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Binary Digits

Binary Numbers
A Binary Number is made up of only 0s and 1s.
So each digit has only two possibilities: 0 or 1

Bits
In the computer world "binary digit" is often shortened to the word "bit"

More Than One Digit

So, if one digit has only two possible "positions" (like "0" and "1", or
"On" and "Off"), how many positions are there with 2 or more binary
digits?
For example, how many different ways could 4 digits be set (such as in
our 4 different drums example)?
Let's write them all down, starting with 1 digit (you can test it yourself
using the switches):
One digit will have 2
positions...
...two digits have 4
positions...

0
1
0
1

positions...

0
1
0
1
0
1

0
1

0
1
0
1
0
1
0
1

00
01
10
11
000
001
010
011
100
101
110
111

16 positions.

0
1
0
1
0
1
0
1
0
1
0
1
0
1
0
1

1
1

0
1

0
1

0
1

0000
0001
0010
0011
0100
0101
0110
0111
1000
1001
1010
1011
1100
1101
1110
1111

Decimal:
Binary:

0 1 2 3
0

10

11

100 101 110 111 1000

9
1001

10 11 12 13 14

15

1010

1111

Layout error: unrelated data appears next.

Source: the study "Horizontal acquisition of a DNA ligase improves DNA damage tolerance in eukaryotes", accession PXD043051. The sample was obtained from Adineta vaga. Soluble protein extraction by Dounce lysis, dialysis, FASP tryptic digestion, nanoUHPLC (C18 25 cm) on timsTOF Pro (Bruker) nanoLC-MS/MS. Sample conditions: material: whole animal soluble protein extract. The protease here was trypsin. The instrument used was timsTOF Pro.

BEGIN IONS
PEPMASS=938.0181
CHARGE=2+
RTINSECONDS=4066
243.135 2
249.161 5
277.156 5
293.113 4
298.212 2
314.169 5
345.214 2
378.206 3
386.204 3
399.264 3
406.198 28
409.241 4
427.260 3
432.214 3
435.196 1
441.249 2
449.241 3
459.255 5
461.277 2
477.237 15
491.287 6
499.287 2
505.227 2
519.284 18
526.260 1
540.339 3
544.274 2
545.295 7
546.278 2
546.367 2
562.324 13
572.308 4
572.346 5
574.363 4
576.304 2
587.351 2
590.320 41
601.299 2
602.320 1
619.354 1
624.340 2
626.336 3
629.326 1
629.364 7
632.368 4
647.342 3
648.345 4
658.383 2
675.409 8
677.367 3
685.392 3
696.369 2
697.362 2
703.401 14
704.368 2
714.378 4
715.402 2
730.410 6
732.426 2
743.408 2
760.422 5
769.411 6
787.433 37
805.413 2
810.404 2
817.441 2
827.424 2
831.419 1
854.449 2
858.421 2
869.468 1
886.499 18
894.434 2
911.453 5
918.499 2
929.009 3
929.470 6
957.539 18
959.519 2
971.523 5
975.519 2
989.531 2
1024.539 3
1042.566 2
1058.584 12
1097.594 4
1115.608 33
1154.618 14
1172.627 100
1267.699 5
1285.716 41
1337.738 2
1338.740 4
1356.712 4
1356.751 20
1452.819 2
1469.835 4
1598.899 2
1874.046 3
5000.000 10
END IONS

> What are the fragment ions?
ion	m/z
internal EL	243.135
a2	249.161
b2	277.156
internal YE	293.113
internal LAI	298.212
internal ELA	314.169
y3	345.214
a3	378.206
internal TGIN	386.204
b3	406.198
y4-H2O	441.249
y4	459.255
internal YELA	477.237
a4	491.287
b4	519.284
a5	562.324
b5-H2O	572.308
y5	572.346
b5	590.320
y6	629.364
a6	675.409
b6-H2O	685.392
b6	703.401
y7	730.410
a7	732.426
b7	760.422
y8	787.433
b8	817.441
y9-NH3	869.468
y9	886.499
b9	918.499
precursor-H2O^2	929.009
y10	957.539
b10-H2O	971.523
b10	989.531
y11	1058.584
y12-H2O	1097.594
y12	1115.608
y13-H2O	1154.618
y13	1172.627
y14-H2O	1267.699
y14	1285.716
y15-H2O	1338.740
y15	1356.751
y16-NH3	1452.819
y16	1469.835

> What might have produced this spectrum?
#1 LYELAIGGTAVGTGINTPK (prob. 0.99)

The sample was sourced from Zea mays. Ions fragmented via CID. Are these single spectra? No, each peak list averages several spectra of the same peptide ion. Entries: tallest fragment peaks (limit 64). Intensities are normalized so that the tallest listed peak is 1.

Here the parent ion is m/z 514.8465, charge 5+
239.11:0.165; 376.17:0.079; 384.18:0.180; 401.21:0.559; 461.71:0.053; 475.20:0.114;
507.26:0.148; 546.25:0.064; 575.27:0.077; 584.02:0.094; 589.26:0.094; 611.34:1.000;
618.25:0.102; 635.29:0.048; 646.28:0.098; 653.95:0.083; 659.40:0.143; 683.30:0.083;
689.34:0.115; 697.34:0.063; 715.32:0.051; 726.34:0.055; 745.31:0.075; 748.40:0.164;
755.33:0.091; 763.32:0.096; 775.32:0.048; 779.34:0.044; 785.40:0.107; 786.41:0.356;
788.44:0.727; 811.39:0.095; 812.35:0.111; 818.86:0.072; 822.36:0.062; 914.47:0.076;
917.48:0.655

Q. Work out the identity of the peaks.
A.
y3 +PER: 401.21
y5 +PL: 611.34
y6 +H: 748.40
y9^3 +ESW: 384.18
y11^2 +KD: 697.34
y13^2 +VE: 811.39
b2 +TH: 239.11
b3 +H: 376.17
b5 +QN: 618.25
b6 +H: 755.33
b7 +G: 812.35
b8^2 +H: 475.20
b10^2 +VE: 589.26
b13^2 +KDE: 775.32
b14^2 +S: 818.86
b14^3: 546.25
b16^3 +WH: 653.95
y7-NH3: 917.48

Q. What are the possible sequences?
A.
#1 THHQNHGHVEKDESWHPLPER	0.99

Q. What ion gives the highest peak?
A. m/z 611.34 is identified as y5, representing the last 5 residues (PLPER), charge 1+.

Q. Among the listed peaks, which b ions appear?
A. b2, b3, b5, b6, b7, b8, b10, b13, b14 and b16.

1011

1100

1101

1110

This is quite a useful thing to remember. If you forget how the sequence
of binary numbers go, just think:
"0" and "1" {0,1}
then "0" and "1" again but with a "1" in front: {0,1,10,11}
then take those four with "1"s as a third digit:

{0,1,10,11,100,101,110,111}
and so on!
Or just count exactly like decimal numbers, but don't use 2,3,4,5,6,7,8
or 9.

Binary Digits ... They Double!

Also notice that each time you add another binary digit you double the
possibilities. Why double? Because you have to take all the previous
possible positions and match them with a "0" and a "1" like above.
So, if you had 5 things, then the total would be 32, 6 things would be
64, etc.

Using exponents, this can be shown as:

No of Digits
1
2
3
4
5
6
etc...

Formula
21
22
23
24
25
26
etc...

Settings
2
4
8
16
32
64
etc...

Example: when you have 50 binary digits (or even 50 things that can
only have two positions each), how many different ways is that?